More Horowitz Horror

By: Anthony Horowitz


The Hitchhiker


Why did my father have to stop? I told him not to. I knew it was a bad idea. Of course, he didn’t listen to me. Parents never do. But it would never have happened if only he’d driven on.

We’d been out for the day, just the three of us, and what a great, really happy day it had been. My fifteenth birthday, and they had taken me to Southwold, a small town on the Suffolk coast. We’d gotten there just in time for lunch and had spent the afternoon walking on the beach, looking in the shops, and losing money in the crummy arcade down by the pier.

A lot of people would think that Southwold was a rubbish place to go, especially on your birthday. But they’d be wrong. The truth is that it’s special. From the multicolored beach huts that have probably been there since Queen Victoria’s time, to the cannons on the cliff that have certainly been there a whole lot longer. It’s got a lighthouse and a brewery and a sloping village green that all look as if they’ve come out of an old-fashioned English novel. None of the shops seem to sell anything that anyone would actually want and there’s one, on the High Street, that has these fantastic wooden toys. A whole circus that comes to life for twenty-five cents. And the talking head of Horatio Nelson who puts his telescope up to his missing eye and sings. You get real fish and chips in Southwold. Fish that were still swimming while you were driving to the restaurant. Sticky puddings with custard. I don’t need to go on. The whole place is so old-fashioned and so English that it just makes you want to smile.

We started back at about five o’clock. There was a real Suffolk sunset that evening. The sky was pink and gray and dark blue and somehow there was almost too much of it. I sat in the back of the car and as the door slammed, I felt that strange, heavy feeling you get at the end of a really good day. I was sad that it was over. But I felt happy and tired, glad that it was over too.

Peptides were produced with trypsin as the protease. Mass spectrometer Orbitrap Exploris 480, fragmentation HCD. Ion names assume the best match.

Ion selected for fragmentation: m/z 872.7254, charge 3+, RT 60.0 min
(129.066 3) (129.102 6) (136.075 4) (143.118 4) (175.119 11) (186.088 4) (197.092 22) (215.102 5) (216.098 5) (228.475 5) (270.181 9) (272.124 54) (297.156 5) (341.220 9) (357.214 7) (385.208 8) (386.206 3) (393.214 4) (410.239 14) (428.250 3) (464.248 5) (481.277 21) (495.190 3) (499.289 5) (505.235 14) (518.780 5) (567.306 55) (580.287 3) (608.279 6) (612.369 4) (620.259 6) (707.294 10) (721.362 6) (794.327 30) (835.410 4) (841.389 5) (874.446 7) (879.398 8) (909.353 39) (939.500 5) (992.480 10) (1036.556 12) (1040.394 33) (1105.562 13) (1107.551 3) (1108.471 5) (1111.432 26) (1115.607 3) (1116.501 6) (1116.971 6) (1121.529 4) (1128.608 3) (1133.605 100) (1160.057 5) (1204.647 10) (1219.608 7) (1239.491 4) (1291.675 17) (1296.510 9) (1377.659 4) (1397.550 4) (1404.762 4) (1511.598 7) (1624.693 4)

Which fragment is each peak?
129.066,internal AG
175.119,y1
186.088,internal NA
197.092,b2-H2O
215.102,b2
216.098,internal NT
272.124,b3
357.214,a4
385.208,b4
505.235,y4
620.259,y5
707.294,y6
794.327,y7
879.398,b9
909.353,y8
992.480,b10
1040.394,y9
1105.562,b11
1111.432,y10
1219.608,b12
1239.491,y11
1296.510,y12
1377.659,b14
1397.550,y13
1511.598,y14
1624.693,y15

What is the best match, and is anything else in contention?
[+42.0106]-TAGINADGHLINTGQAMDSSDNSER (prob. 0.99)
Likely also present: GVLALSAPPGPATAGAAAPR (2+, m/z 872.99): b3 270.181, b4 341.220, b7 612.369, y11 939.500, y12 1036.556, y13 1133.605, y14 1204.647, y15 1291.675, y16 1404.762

It was only about an hour’s drive and as we left Southwold it began to rain. There’s nothing strange about that. The weather often changes rapidly in Suffolk. By the time we reached the highway, the rain was falling quite heavily, slanting down, gray needles in the breeze. And there, ahead of us on the road, was a man, walking quickly, his hands clenched to the sides of his jacket, pulling it around him. He didn’t turn around as we approached but he must have heard us coming. Suddenly his hand shot out. One thumb jutted out; the universal symbol of the hitchhiker. He wanted a lift.

There were about fifteen seconds until we reached him. My father was the first to speak.

“I wonder where he’s going.”

“You’re not going to stop,” my mother said.

“Why not? It’s a horrible evening. Look at the weather!”

And there you have my parents. My father is a dentist and maybe that’s why he’s always trying to be nice to people. He knows that nobody in their right mind really wants to see him. He’s tall and disheveled, the sort of man who goes to work with his hair unbrushed and with socks that don’t match. My mother works three days a week at a real estate agency. She’s much tougher than him. When I was young, she was always the one who would send me to bed. He’d let me stay up all night if she wasn’t there.

There’s one more thing I have to tell you about them. They both look quite a bit older than they actually are. There’s a reason for this. My older brother, Eddy. He died suddenly when he was twelve years old. That was nine years ago and my parents have never really recovered. I miss him too. Of course, he bullied me sometimes like all big brothers do, but his death was a terrible thing. It hurt us all and we know that the pain will never go away.

Anyway, it was typical of my dad to want to stop and offer the man a lift and just as typical of my mom to want to drive on. In the backseat, I said, “Don’t stop, Dad.” But it was already too late. Just fifteen seconds has passed since we saw the hitchhiker and already we were slowing down. I’d told him not to stop. But I’d no sooner said it than we did.

The rain was coming down harder now and it was very dark, so I couldn’t see very much of the man. He seemed quite large, towering over the car. He had long hair, hanging down over his eyes.

My father pressed the button that lowered the window. “Where are you going?” he asked.

“Ipswich.”

Ipswich was about twenty miles away. My mother didn’t say anything. I could tell she was uncomfortable.

“You were heading there on foot?” my father asked.

“My car broke down.”

“Well—we’re heading that way. We can give you a lift.”

“John . . .” My mother spoke my father’s name quietly but already it was too late. The damage was done.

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